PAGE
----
Outside of the obvious differences in color and the shared approach to composition I just mentioned, choosing matching decor for both scenes was crucial. For the Barbie version, I put a simple desk but added the pink fur chair for a more delicate and playful touch. The ceiling light and the carpet both compliment the whole room. Together, these three elements are already very powerful aesthetically, so to not distract or diminish the effect most of the other objects are a lot more subdued. The desk lamp, for example, has barely any texture to it, and even the framed pictures on the shelves are minimalist.
Oppenheimer, on the other hand, has a darker, more serious tone. Visually and thematically, it is less flashy and colorful. To start with the desk once again, it is made of steel with screw riveted and welded joints; the material, the aerodynamic design, and the industrial look all express a lot of character. The same applies to the desk lamp and ceiling light, both further highlighting the more technical feeling of the room. The unique color of the leather chair is meant to complement its location at the heart of the scene. Finally, the pattern on the carpet depicts atomic structures, which was not easy to find.
What were some of the challenges you had to overcome and how long did it take you to complete the project?
The entire project proved surprisingly challenging. You might think it an easy task because of its simplicity, but sometimes, the simplest designs are the most difficult to crack. I definitely struggled more with the Oppenheimer side, since I really wanted to nail the feel within this self-imposed compositional framework. Overall, it took me around three days of working in my spare time to complete the two scenes.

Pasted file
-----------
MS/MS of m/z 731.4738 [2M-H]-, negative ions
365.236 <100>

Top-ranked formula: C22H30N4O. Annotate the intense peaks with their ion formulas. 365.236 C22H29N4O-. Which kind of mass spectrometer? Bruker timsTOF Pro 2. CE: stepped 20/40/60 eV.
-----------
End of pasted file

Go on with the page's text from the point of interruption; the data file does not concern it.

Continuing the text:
What software did you use to for this project? Any plug-ins you found particularly helpful?Just 3ds Max and Corona Renderer.
Similar, yet different: a side by side comparison oft the two desk lamps.
Have you seen both movies yourself? If so, are you more team Barbie or team Oppenheimer?
Funnily enough, I have not seen either movie myself. Thinking about it though, the fact that I could easily recognize these distinct aesthetic identities just from trailers and promotional footage, truly speaks for the strong visual design. If I had to pick, I would choose #teamoppenheimer.
What is one thing you have learned from this project that you can share with us?
The essence of a design lies within its theme. And while maybe less profound, but every bit as true: making or finding suitable scene props is hard work!
What has the feedback been like so far and how satisfied are you with the results yourself?
People really liked it! This was of course what I was hoping for, but I was surprised by the response nonetheless.
Can you talk a bit about your experience with RebusFarm? Is there something you particularly like about our service?
All I can say is that it has been amazing and continues to be amazing.
In closing, is there anything else you want to say? Any present or upcoming projects you would like to mention?
I look forward to share more of my work with all of you soon, so please stay tuned!
Karnvir, thank you so much for your time and all the best in the future.